About the author

Prof G

Professor of Neurology, Barts & The London. MS & Preventive Neurology thinker, blogger, runner, vegetable gardener, husband, father, cook and wine & food lover.


  • Prof G.
    What about alemtuzumab? Can I have vaccine the same year I got infusion (say after 9 months), the year after?

    • Re: "What about alemtuzumab?"

      The preliminary evidence suggests that once your immune system has reconstituted, or rebooted, that it is capable of responding to both live and inactivated vaccines. I would however wait for 3-4 months after the last infusion and make sure your lymphocyte counts are not too low before having a live vaccine.

  • You repeatedly say that infections trigger relapse. How does this work with prescribing drugs like Fingolimod that increase infection risk?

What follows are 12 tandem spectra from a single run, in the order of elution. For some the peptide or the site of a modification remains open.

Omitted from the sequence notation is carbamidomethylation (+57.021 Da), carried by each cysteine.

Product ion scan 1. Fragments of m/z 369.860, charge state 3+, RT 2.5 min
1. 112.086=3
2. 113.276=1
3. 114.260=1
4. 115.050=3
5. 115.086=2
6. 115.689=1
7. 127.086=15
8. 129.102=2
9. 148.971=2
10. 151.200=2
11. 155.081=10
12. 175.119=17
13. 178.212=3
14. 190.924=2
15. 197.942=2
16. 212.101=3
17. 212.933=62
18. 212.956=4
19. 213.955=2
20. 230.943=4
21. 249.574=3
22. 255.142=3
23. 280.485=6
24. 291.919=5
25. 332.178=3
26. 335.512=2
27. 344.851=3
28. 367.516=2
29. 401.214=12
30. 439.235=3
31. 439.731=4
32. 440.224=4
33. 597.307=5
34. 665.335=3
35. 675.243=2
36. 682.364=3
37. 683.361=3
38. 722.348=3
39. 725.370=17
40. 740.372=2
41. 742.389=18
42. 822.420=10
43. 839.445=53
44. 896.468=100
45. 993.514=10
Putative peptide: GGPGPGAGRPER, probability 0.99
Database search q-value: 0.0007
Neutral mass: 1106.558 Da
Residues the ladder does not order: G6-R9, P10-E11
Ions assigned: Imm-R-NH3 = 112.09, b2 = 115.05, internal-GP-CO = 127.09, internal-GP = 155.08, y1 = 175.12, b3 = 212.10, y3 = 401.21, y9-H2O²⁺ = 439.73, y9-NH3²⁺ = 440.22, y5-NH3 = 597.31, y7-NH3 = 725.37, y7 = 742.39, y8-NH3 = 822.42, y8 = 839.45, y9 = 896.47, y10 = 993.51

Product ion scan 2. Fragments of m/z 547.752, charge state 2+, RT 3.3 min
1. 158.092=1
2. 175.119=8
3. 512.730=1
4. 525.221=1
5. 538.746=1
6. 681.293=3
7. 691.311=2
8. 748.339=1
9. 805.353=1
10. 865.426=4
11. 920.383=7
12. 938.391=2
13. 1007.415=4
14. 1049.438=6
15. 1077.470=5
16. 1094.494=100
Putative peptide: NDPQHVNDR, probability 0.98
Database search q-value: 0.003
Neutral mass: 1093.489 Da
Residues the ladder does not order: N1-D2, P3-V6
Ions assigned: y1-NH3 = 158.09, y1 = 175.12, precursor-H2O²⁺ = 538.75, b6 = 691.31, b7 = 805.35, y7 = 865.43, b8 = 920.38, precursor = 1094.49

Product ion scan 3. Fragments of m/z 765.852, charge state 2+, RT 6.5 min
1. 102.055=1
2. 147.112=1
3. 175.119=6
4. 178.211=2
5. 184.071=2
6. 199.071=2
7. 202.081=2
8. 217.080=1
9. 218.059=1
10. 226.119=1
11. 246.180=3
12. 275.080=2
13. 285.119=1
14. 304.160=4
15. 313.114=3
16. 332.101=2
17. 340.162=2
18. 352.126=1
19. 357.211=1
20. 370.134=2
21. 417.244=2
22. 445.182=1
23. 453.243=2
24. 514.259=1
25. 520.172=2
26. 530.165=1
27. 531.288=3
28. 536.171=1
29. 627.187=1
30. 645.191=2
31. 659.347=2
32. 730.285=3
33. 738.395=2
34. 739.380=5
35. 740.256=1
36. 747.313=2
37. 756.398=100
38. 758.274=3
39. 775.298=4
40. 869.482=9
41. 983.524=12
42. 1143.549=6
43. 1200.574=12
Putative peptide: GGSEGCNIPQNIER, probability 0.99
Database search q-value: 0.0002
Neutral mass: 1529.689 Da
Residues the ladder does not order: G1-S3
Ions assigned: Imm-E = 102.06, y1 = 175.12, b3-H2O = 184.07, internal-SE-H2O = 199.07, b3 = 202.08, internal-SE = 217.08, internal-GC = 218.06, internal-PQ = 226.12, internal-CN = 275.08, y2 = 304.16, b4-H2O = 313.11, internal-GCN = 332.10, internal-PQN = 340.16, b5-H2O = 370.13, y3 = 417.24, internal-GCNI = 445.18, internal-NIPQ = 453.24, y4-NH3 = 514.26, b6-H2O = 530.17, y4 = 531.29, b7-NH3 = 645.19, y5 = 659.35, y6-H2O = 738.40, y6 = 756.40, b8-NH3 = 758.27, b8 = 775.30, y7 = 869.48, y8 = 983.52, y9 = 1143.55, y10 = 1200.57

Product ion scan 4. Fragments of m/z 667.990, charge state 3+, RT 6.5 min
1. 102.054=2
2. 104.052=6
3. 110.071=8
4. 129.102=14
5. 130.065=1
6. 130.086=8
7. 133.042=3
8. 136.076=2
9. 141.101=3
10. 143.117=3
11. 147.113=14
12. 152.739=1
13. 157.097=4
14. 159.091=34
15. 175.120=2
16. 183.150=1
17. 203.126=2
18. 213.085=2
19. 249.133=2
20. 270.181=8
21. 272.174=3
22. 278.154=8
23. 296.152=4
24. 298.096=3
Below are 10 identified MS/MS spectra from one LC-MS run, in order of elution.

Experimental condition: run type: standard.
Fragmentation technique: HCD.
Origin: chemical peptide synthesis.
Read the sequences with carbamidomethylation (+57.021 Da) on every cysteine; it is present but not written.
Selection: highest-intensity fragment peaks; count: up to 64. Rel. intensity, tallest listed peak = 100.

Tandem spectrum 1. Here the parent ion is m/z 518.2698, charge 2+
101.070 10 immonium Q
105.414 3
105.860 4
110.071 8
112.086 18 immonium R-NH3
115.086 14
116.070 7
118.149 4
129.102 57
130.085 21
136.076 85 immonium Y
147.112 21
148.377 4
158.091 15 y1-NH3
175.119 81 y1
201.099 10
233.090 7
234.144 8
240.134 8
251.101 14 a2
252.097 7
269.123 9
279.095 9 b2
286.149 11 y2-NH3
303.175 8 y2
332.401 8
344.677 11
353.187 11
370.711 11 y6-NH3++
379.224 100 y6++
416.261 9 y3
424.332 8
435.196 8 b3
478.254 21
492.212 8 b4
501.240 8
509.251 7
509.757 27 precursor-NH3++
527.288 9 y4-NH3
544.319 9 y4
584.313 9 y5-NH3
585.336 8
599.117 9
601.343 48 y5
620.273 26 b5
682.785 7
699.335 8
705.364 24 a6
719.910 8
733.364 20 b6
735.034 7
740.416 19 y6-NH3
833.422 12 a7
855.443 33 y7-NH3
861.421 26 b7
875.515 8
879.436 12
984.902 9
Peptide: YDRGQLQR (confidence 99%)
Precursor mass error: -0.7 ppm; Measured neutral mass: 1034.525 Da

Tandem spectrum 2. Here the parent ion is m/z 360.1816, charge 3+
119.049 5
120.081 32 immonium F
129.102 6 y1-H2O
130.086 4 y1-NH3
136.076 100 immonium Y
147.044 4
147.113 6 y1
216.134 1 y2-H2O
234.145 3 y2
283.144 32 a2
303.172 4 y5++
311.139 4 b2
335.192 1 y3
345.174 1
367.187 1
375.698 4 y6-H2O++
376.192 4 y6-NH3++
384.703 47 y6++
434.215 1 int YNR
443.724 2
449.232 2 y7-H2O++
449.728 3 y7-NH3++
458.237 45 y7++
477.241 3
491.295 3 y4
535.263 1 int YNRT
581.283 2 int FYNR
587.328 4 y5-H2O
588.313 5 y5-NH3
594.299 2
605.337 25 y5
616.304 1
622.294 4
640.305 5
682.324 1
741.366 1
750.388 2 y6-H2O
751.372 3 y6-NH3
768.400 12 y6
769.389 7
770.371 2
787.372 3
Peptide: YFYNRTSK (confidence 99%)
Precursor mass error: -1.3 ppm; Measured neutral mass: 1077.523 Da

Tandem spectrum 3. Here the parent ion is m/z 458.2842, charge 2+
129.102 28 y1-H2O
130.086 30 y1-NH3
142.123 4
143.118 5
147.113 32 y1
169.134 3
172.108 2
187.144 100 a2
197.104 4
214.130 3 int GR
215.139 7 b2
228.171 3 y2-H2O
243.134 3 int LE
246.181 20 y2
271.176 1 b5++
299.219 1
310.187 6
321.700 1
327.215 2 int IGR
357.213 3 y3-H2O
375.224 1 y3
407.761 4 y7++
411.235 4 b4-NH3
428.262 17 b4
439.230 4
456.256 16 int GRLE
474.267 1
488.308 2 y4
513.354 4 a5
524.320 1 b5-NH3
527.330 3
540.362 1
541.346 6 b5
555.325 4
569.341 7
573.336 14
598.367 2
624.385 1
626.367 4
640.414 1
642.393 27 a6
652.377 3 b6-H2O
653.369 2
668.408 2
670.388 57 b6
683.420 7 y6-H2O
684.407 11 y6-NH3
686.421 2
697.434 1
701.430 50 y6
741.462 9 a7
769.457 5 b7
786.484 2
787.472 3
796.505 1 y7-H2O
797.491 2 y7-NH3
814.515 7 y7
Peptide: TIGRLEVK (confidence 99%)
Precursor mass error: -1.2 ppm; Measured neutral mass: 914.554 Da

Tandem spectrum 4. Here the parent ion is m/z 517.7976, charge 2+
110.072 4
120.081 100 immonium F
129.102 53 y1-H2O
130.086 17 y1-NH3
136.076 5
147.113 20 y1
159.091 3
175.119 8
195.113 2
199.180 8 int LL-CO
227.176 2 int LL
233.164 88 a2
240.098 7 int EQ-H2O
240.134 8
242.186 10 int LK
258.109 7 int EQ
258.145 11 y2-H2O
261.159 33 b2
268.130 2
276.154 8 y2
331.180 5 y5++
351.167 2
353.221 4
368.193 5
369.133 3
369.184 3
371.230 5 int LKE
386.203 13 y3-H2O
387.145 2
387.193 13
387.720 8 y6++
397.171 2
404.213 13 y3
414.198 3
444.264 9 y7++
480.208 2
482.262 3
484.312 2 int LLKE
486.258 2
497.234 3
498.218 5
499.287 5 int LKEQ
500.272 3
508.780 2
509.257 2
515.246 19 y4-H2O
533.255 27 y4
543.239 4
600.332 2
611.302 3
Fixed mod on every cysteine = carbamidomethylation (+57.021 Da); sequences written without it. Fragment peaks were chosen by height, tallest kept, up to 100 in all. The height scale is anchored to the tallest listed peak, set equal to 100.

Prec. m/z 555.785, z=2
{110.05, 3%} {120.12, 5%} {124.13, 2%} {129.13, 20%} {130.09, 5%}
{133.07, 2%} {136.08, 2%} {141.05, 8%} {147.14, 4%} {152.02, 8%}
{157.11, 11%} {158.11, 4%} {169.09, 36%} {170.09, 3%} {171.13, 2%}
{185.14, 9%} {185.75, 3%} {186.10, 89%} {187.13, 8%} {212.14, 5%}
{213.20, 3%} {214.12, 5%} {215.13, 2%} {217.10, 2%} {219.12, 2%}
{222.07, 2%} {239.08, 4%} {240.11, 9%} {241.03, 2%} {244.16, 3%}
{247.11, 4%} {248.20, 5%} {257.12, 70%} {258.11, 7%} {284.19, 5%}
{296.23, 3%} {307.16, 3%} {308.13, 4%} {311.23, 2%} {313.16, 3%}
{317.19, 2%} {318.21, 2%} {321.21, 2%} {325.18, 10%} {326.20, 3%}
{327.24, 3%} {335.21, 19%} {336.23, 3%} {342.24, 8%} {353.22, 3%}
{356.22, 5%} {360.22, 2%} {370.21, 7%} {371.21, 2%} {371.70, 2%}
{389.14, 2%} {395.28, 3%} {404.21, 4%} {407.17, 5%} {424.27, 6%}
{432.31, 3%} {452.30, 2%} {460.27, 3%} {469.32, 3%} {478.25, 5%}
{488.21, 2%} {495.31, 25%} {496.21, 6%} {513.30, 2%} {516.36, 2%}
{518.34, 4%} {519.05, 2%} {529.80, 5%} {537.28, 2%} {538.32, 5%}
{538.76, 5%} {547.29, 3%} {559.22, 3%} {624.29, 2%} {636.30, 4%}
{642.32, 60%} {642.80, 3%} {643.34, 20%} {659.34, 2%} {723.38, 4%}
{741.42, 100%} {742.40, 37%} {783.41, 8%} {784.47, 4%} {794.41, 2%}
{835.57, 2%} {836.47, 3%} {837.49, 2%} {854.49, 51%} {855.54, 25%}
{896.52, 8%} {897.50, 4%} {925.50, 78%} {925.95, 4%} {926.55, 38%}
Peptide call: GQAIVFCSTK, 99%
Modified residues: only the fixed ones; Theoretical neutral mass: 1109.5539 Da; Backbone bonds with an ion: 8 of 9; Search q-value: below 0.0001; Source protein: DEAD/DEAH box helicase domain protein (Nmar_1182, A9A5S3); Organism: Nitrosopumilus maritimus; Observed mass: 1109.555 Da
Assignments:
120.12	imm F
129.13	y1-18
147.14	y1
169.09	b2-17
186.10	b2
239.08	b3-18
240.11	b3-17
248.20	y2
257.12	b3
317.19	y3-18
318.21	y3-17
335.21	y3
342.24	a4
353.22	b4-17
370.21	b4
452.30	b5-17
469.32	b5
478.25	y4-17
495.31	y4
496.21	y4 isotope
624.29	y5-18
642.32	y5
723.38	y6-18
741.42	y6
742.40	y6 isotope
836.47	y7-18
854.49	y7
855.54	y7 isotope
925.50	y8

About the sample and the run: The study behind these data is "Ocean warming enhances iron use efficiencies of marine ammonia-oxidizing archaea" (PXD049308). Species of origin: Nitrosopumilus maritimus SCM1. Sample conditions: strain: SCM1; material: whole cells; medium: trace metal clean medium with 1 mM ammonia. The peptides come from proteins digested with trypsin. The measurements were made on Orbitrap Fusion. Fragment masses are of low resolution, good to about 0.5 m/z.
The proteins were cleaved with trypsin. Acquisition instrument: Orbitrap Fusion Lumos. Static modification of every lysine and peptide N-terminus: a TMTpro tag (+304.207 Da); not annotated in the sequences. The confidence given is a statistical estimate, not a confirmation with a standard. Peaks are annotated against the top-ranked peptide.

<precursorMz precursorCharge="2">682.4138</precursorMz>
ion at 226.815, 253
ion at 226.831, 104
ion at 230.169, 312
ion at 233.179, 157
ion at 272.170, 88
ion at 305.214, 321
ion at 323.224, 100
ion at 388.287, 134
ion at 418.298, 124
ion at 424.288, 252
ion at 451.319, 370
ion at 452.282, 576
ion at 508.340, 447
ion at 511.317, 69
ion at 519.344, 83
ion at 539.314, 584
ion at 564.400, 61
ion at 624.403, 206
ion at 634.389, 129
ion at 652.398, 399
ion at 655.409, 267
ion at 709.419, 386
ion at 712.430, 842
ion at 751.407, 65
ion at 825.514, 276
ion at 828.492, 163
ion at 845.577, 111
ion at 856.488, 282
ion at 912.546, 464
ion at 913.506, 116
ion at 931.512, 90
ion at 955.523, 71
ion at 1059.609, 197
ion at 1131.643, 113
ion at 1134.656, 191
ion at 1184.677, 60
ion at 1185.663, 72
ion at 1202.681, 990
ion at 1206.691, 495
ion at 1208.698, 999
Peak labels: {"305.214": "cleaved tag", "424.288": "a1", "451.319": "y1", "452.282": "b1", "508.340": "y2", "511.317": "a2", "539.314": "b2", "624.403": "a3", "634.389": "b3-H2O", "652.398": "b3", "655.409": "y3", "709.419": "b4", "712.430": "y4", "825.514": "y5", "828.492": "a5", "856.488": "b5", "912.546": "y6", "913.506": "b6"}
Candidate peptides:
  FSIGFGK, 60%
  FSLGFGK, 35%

• Re: "..infections trigger relapse. How does this work with prescribing drugs like Fingolimod that increase infection risk?"

      Although immunosuppressive therapies increase your chances of getting infections they inhibit the way the immune system triggers relapses. So in theory infection on DMTs should not trigger relapses. However, this would need to be looked at in the trial. I assume Novartis has enough data from their trials to see if relapses were more common in the 6 weeks after an infection in both the placebo and fingolimod treated arms of their studies. I will ask them this question.